I was determined to put on an entirely new menu this year, largely because we have the same devout customers attending from year to year and I wanted to show them some new dishes. Because this summer of 2009 has been abnormally cool, we have been blessed with fresh baby beets all summer, and this is unprecedented in my lifetime. To have baby beets coincide with the height of summer produce (corn, peaches, tomatoes, peppers) season just doesn't happen and I wanted to take advantage of that.

As I mentioned at the start of this meandering post, I'm getting a reputation for beets. It's not intentional: I assure you that I am not proselytizing for beets in any way. It's just that I cook what I like and I like beets. I like beets a lot. And so do our customers.

My Baby Beet, Goat Cheese, and Walnut Salad is the simplest thing to make and it is so delicious that customers actually decide to come to dine with us based on whether this salad is on the menu. I quote a customer's email to me: "If I wasn't already married and there had been a preacher in the house, I would've married the beet, walnut and goat cheese salad." This seems a bit extreme, but there is no denying that this salad is one of our top five most popular appetizers ever. Beet haters: understand that this is a beet dish so popular they'd be after me with a noose if I suddenly stopped making it.

Each year before the Harvest Dinner, the speculation starts about the menu. I always keep this menu a secret because I want to surprise everyone. On market day before the dinner, I see everyone peeking in the back of my truck to see what I am taking back to the restaurant. And people will have been bugging Beth for weeks about the menu. There was no hiding that I was serving beets—a very significant quantity of beets. And so I knew that in no way could I put the beet, goat cheese, and walnut salad on the menu because that would be what everyone expected.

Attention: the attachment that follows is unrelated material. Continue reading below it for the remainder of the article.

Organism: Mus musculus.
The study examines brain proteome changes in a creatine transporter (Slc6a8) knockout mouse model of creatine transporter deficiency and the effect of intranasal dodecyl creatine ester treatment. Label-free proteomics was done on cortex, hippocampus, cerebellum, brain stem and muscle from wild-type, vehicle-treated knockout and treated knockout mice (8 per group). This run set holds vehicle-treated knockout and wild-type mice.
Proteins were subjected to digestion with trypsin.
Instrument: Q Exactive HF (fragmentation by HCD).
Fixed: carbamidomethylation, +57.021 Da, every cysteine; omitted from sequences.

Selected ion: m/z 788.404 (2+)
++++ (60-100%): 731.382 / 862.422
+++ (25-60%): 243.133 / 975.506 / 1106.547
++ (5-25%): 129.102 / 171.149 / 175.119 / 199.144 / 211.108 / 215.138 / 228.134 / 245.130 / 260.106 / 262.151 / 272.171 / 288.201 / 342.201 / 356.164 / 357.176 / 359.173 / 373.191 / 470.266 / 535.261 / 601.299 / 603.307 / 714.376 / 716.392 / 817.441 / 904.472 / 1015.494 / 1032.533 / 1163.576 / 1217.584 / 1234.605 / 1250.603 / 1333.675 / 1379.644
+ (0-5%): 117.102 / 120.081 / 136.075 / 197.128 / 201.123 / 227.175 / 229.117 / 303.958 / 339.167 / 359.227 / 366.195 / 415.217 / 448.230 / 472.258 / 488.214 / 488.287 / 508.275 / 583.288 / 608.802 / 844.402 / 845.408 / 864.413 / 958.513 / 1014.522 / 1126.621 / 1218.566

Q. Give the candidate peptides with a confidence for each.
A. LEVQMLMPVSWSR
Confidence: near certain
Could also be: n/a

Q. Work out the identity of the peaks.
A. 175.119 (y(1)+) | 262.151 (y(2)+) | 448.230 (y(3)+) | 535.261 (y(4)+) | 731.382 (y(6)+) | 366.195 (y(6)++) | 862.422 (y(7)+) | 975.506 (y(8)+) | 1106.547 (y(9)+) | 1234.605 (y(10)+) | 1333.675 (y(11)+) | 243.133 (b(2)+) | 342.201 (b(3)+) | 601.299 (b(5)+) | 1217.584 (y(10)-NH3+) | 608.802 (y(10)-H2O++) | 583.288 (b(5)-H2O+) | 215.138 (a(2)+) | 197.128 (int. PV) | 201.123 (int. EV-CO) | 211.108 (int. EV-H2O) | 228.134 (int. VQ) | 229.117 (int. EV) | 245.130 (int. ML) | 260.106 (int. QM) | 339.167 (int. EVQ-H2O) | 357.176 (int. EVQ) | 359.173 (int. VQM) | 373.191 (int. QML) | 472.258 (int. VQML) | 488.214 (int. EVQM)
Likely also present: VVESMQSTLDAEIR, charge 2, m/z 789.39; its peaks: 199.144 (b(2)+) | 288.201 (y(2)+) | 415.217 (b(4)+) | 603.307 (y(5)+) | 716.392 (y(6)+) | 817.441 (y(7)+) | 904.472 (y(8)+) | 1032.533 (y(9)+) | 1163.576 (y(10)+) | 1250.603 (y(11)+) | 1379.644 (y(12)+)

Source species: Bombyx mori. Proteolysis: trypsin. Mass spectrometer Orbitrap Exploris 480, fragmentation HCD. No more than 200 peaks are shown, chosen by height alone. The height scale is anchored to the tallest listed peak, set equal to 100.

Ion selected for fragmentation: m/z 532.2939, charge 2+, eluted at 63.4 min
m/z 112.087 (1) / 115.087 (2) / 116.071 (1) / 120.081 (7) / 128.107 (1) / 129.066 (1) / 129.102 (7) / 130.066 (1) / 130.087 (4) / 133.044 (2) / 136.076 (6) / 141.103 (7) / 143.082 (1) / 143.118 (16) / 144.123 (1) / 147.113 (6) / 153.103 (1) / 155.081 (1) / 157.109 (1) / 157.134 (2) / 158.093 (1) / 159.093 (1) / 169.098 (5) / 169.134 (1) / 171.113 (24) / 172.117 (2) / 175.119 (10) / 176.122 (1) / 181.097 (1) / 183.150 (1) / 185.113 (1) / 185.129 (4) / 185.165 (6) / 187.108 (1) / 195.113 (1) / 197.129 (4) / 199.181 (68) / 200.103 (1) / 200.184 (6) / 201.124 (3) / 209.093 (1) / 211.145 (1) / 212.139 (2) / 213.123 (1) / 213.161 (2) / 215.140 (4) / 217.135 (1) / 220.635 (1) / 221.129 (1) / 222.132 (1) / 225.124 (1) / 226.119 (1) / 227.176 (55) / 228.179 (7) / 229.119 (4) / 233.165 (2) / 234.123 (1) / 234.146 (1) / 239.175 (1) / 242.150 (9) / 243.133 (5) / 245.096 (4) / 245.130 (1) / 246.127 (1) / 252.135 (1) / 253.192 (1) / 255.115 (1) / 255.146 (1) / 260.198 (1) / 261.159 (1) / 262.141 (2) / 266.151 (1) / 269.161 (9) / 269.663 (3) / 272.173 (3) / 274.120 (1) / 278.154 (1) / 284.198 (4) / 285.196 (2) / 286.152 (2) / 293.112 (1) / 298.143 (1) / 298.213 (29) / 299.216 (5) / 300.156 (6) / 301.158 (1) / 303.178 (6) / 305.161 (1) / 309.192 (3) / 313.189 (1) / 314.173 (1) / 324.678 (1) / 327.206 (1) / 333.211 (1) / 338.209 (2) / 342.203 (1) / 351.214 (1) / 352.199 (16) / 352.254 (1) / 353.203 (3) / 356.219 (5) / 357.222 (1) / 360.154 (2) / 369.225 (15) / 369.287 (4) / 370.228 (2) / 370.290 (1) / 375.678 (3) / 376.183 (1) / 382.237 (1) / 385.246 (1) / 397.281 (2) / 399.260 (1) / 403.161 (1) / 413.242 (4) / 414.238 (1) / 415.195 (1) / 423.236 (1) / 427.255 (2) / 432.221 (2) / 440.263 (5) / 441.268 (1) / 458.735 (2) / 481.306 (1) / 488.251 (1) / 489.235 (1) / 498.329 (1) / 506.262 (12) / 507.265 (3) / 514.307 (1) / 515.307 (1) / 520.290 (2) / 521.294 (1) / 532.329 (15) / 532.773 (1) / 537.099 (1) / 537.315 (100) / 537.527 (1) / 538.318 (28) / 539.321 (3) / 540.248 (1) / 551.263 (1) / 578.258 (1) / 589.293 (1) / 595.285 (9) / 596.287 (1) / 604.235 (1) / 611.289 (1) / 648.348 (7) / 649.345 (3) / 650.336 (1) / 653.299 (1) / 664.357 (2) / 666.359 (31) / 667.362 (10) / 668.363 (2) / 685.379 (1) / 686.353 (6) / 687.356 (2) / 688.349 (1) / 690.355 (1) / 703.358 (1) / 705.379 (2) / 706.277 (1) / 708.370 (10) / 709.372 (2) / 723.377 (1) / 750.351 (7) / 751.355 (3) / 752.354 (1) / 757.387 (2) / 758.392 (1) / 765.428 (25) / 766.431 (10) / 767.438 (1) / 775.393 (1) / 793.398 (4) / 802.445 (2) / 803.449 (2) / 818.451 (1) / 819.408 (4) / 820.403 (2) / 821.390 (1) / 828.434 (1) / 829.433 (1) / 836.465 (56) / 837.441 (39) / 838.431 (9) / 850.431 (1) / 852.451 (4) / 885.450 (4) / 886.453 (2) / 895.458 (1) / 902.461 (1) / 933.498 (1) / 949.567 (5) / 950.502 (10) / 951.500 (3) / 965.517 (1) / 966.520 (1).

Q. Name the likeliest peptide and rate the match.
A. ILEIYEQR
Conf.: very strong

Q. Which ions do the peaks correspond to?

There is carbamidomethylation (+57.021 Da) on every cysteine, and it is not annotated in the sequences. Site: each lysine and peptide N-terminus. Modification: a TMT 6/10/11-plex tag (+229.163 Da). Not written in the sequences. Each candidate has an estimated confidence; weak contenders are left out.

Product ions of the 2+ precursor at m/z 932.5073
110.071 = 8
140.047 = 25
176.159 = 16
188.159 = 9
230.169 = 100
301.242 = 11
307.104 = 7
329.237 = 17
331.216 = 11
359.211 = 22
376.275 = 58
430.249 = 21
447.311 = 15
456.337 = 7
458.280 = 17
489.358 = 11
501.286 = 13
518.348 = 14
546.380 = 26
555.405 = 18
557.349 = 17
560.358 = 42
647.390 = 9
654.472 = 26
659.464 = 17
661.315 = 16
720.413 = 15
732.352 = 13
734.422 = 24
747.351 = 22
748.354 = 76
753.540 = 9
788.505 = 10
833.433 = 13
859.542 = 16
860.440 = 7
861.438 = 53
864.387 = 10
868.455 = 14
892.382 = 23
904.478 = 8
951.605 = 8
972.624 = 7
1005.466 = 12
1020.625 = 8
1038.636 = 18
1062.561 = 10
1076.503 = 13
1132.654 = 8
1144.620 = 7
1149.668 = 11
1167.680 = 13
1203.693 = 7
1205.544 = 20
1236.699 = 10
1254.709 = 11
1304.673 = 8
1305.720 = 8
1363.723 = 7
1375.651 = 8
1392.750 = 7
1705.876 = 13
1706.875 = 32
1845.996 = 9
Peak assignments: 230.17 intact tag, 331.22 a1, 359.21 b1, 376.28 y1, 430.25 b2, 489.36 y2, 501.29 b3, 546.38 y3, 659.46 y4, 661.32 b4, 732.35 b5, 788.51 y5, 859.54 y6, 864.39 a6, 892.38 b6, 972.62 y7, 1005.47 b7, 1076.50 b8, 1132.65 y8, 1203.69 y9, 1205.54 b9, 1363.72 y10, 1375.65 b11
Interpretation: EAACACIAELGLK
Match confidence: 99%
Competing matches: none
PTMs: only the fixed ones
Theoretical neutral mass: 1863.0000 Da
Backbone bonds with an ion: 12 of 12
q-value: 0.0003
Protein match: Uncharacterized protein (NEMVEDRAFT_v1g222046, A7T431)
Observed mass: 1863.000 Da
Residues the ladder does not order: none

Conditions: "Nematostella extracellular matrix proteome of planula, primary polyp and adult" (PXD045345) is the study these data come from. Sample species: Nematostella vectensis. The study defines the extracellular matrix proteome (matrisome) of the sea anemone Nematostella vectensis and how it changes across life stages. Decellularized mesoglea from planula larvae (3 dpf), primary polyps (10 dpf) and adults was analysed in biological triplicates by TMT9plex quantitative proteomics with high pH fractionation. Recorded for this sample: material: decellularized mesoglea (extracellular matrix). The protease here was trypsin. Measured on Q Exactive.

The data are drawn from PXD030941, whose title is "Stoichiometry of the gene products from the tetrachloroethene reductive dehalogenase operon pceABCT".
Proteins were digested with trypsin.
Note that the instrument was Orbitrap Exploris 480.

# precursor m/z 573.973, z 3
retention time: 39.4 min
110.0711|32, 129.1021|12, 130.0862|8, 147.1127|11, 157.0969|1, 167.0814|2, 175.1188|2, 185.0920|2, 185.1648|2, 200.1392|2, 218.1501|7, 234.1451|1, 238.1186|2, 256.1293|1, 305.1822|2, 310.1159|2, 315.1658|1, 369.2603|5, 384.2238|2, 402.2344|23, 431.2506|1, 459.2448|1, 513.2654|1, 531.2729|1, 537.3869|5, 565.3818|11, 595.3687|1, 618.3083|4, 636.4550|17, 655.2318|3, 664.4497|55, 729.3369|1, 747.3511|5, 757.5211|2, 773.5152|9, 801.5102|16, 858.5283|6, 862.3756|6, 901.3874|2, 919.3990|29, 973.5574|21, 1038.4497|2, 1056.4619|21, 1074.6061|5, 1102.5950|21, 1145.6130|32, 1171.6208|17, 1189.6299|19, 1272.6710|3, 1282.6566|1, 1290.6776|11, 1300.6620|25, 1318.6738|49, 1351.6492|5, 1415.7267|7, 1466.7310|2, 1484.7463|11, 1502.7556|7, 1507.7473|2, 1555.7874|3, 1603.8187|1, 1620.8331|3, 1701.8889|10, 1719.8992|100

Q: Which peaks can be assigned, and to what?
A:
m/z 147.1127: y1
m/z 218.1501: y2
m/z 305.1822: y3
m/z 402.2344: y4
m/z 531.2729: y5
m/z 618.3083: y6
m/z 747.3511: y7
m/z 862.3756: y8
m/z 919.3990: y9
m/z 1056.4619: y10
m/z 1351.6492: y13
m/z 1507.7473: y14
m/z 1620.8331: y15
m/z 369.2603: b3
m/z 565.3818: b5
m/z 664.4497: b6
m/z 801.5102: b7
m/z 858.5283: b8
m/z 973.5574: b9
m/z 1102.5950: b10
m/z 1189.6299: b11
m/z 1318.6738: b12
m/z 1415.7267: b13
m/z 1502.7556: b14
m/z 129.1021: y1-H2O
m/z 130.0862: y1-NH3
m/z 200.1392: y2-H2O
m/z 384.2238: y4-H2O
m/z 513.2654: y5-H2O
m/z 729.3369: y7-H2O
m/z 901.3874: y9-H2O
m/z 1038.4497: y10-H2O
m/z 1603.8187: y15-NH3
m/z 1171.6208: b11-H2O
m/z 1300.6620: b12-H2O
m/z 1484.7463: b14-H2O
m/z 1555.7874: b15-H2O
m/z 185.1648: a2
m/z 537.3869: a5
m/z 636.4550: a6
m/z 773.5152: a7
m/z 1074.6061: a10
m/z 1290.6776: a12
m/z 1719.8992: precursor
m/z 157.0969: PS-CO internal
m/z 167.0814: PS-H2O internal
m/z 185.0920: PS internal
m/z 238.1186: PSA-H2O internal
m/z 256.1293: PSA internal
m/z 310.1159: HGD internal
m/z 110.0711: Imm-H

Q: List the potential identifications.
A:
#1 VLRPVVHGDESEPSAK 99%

In the end, I had three really neat ideas and couldn't make up my mind what to put on the menu, so I did a trio of all three ideas, which you see here. On the left is a beet chutney, more properly called as my Indian friends would remind me, a beetroot pickle. In the center is one of my goat cheese truffles, in this case with roasted figs and roasted beets, rolled in crushed walnuts. On the right you see BBQ beets, about as inspired an idea as I have had in a very long time. Its genesis lies in a conversation that one of the cooks and I were having during a brainstorming session on the deck. He was talking about a dry rub of brown sugar and pimentón for something and somehow I got the idea of making it into a sauce for beets. The result: primo!

Several people asked for the recipe for the beet chutney and here is my recreation as best as I can recall, scaled to human size, rather than the 100-person batch I made this week.

Beet Chutney

2 pounds beets (two nice bunches)
1 tablespoon mustard oil
2 tablespoons vegetable oil
2 teaspoons black mustard seeds
1 teaspoon cumin seeds
1 yellow onion, finely diced
1 poblano chile, finely diced
1 green Thai chile, finely minced
3 curry leaves
2 tablespoons ginger, finely minced
2 tablespoons garlic, finely minced
6 green cardamom pods
6 black cardamom pods
2 teaspoons fenugreek seeds
1 tablespoon ground coriander
2 teaspoons ground cumin
1 teaspoon ground turmeric
1/4 teaspoon ground allspice
1/4 teaspoon ground cinnamon
1/2 cup rice vinegar
3/4 cup brown sugar
salt and black pepper to taste